Building on our previous cross-correlation analysis (Xia et al. 2011) between the isotropic.-ray background (IGRB) and different tracers of the large-scale structure of the universe, we update our results using 60 months of data from the Large Area Telescope (LAT) on board the Fermi Gamma-ray Space Telescope (Fermi). We perform a cross-correlation analysis both in configuration and spherical harmonics space between the IGRB and objects that may trace the astrophysical sources of the IGRB: QSOs in the Sloan Digital Sky Survey (SDSS) DR6, the SDSS DR8 Main Galaxy Sample, luminous red galaxies (LRGs) in the SDSS catalog, infrared-selected galaxies in the Two Micron All Sky Survey (2MASS), and radio galaxies in the NRAO VLA Sky Survey (NVSS). The benefit of correlating the Fermi-LAT signal with catalogs of objects at various redshifts is to provide tomographic information on the IGRB, which is crucial in separating the various contributions and clarifying its origin. The main result is that, unlike in our previous analysis, we now observe a significant (>3.5 sigma) cross-correlation signal on angular scales smaller than 1 degrees in the NVSS, 2MASS, and QSO cases and, at lower statistical significance (similar to 3.0 sigma), with SDSS galaxies. The signal is stronger in two energy bands, E > 0.5 GeV and E > 1 GeV, but it is also seen at E > 10 GeV. No cross-correlation signal is detected between Fermi data and the LRGs. These results are robust against the choice of the statistical estimator, estimate of errors, map cleaning procedure, and instrumental effects. Finally, we test the hypothesis that the IGRB observed by Fermi-LAT originates from the summed contributions of three types of unresolved extragalactic sources: BL Lacertae objects (BL Lacs), flat spectrum radio quasars (FSRQs), and star-forming galaxies (SFGs). We find that a model in which the IGRB is mainly produced by SFGs (72(-37)(+23) 2 sigma errors), with BL Lacs and FSRQs giving a minor contribution, provides a good fit to the data. We also consider a possible contribution from misaligned active galactic nuclei, and we find that, depending on the details of the model and its uncertainty, they can also provide a substantial contribution, partly degenerate with the SFG one.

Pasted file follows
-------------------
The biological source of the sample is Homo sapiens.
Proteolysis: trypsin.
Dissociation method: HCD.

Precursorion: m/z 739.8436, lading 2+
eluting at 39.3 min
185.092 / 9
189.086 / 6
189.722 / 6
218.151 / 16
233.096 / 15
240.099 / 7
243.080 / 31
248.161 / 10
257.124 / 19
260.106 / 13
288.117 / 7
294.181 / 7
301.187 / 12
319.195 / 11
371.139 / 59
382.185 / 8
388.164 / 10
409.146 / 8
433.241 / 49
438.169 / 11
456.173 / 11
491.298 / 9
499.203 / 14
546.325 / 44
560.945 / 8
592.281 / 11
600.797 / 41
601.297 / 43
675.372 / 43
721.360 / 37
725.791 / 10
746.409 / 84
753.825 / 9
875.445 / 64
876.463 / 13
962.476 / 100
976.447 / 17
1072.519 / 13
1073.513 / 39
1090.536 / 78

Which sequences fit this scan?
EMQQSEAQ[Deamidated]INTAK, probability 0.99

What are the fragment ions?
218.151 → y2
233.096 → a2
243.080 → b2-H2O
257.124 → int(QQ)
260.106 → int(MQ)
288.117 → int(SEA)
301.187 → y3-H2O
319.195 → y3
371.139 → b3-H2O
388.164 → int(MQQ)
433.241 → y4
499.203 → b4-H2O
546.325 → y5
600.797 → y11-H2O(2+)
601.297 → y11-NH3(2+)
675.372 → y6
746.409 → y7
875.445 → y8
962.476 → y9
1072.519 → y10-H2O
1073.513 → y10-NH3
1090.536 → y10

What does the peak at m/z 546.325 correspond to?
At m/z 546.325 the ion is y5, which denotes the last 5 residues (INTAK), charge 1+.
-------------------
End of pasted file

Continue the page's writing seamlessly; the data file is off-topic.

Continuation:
2015. Vol. 217, no 1, 15
cosmology: observations, cosmology: theory, gamma rays: diffuse background, large-scale structure of universe